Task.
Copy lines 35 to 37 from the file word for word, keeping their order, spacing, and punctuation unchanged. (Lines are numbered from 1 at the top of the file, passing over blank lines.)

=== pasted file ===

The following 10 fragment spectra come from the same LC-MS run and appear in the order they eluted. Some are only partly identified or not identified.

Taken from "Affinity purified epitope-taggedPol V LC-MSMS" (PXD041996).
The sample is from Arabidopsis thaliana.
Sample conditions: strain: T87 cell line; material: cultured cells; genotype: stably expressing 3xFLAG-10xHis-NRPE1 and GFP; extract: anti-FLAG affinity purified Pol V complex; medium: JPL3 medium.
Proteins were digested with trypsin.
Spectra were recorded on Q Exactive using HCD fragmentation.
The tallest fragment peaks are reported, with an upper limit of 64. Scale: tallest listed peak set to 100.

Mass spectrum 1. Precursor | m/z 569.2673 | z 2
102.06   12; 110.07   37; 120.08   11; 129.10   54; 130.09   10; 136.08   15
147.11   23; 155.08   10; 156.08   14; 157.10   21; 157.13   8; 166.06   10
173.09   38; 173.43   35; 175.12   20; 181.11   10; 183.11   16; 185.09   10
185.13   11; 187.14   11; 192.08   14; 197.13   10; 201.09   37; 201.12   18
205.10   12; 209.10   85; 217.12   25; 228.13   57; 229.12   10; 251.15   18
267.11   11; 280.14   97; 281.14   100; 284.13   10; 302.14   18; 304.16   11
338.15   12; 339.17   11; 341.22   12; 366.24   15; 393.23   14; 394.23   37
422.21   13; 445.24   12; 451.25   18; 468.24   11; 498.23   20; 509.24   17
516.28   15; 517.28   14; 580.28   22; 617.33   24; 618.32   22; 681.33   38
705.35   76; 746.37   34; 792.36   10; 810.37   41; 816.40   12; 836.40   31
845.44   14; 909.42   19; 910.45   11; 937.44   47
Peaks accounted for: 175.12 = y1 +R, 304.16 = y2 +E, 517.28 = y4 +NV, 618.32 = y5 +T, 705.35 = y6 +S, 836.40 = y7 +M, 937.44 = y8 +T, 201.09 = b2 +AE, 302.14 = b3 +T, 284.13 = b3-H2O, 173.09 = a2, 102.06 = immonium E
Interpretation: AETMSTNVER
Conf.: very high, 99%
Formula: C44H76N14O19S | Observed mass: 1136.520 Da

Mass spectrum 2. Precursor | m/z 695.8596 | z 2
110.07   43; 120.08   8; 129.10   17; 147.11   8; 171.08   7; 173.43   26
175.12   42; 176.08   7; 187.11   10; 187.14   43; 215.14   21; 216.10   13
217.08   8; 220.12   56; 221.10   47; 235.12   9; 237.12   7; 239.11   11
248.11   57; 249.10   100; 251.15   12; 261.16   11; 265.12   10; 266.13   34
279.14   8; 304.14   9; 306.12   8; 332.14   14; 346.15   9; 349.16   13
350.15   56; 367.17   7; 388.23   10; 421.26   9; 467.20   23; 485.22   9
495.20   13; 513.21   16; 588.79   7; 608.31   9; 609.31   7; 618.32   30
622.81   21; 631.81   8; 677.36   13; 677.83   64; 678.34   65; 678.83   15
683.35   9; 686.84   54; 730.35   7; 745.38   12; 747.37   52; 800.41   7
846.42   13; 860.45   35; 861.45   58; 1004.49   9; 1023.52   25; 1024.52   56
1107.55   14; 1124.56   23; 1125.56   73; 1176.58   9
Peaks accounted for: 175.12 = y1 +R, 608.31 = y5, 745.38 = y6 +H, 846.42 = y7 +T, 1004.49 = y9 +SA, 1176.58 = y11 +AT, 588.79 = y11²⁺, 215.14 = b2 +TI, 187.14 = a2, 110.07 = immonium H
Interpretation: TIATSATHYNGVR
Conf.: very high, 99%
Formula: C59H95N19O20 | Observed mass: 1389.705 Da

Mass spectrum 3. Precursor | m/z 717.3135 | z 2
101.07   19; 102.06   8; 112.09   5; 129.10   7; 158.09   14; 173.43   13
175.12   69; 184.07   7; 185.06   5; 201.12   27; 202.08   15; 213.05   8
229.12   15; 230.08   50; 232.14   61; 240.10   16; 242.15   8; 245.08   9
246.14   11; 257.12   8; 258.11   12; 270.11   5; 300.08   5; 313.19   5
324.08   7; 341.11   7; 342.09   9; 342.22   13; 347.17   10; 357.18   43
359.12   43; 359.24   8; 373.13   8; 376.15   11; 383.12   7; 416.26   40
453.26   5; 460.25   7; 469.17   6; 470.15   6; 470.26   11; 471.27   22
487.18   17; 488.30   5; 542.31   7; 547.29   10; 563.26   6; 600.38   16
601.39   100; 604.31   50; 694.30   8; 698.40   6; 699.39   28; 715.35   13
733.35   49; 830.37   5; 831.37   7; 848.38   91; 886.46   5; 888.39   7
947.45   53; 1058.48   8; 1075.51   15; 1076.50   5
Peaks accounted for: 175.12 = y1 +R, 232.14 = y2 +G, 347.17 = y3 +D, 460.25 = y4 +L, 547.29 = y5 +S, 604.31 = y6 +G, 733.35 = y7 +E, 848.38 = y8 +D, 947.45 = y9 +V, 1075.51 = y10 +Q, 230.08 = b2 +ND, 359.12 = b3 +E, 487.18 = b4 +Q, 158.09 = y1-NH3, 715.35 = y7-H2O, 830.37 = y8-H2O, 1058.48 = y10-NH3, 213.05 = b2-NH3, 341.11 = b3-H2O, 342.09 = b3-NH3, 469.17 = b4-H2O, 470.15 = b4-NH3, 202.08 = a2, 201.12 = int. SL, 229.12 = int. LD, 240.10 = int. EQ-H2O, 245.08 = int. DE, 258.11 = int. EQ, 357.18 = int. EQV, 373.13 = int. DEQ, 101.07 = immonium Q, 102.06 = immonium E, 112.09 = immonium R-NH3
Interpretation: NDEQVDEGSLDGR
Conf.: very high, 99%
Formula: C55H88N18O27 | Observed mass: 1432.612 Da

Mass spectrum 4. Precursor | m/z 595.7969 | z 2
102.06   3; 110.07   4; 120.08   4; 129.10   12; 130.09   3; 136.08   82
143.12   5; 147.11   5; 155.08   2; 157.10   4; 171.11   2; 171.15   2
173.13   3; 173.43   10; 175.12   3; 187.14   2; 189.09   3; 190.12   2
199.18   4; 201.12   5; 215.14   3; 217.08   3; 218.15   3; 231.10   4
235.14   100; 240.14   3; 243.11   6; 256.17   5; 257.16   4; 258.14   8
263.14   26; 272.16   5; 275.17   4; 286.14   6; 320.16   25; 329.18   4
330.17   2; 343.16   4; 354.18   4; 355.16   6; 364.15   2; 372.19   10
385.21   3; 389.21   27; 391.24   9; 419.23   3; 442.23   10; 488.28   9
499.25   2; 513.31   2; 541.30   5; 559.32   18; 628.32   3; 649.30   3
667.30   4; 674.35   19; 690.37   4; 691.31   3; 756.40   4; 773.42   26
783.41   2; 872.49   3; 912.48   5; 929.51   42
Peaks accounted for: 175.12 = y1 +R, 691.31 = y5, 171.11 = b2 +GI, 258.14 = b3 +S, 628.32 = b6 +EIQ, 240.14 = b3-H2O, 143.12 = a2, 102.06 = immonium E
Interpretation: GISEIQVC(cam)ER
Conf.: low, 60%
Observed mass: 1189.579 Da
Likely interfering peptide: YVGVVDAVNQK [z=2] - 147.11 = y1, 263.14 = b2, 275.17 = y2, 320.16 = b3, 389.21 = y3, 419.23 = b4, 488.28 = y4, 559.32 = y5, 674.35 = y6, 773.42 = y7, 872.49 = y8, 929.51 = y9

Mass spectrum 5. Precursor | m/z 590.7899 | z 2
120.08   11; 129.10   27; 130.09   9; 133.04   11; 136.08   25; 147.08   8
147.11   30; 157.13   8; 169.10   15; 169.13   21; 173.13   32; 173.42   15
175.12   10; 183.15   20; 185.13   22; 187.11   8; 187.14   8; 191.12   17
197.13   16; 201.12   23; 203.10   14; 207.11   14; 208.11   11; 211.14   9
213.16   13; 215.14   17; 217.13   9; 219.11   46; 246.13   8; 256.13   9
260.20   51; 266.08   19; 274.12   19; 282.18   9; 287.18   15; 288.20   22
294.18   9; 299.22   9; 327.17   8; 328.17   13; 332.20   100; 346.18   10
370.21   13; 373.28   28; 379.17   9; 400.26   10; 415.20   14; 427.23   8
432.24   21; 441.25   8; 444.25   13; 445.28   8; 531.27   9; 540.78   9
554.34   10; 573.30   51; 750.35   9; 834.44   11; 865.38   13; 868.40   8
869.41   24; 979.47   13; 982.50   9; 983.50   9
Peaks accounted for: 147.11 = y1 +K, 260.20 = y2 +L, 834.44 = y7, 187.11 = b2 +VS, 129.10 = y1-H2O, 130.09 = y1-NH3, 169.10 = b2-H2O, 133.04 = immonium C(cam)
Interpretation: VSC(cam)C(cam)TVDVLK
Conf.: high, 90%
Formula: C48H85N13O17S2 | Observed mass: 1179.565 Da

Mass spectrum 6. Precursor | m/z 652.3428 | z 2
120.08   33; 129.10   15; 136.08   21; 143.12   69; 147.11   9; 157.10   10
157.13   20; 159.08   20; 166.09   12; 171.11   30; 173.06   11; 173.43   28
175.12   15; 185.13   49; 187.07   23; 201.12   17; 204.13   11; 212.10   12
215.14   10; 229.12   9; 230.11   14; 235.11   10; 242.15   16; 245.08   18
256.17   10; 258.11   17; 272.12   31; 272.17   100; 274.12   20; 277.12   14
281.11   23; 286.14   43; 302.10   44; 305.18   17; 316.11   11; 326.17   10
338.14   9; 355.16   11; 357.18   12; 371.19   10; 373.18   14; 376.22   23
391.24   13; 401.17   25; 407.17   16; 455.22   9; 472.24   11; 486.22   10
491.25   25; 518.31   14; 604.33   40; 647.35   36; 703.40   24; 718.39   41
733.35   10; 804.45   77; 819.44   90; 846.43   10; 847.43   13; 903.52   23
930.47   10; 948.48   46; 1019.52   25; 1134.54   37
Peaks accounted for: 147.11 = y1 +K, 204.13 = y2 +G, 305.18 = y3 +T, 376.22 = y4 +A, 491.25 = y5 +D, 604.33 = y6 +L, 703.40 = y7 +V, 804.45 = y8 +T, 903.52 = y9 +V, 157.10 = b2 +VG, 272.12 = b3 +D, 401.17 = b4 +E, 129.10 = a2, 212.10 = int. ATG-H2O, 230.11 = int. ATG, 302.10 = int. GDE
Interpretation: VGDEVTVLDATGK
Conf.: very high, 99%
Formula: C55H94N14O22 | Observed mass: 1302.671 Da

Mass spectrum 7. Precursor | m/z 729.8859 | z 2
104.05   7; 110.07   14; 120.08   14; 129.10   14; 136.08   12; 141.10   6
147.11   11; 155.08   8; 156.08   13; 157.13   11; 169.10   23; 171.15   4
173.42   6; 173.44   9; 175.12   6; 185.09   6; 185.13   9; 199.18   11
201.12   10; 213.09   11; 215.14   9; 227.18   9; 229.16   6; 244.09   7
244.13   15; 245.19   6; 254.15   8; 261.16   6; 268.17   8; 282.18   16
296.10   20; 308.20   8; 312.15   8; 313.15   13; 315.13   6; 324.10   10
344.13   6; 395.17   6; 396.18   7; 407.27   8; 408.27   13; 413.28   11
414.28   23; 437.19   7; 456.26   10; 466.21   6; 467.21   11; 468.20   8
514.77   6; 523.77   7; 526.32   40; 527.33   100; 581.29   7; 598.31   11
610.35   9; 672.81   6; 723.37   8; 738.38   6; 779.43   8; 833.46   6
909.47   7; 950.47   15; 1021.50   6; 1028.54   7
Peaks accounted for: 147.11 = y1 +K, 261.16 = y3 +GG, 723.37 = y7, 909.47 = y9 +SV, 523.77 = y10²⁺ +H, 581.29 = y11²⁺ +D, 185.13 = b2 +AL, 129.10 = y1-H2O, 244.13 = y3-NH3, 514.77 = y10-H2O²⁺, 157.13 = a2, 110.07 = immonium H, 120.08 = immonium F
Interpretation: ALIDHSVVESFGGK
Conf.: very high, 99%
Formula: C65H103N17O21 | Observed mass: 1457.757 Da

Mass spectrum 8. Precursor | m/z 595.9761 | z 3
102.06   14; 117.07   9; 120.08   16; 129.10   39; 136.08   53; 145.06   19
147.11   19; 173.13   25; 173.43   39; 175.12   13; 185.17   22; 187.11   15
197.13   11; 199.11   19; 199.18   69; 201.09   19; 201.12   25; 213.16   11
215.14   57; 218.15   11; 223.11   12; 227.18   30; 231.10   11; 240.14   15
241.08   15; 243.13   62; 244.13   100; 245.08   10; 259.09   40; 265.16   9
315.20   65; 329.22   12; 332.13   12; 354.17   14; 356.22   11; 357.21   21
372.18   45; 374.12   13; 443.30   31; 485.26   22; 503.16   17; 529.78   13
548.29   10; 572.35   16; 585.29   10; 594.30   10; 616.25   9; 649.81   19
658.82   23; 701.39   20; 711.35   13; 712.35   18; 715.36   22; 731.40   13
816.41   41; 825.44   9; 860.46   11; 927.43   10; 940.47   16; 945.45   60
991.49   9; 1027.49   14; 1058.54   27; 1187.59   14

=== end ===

1107.55   14; 1124.56   23; 1125.56   73; 1176.58   9
Peaks accounted for: 175.12 = y1 +R, 608.31 = y5, 745.38 = y6 +H, 846.42 = y7 +T, 1004.49 = y9 +SA, 1176.58 = y11 +AT, 588.79 = y11²⁺, 215.14 = b2 +TI, 187.14 = a2, 110.07 = immonium H
Interpretation: TIATSATHYNGVR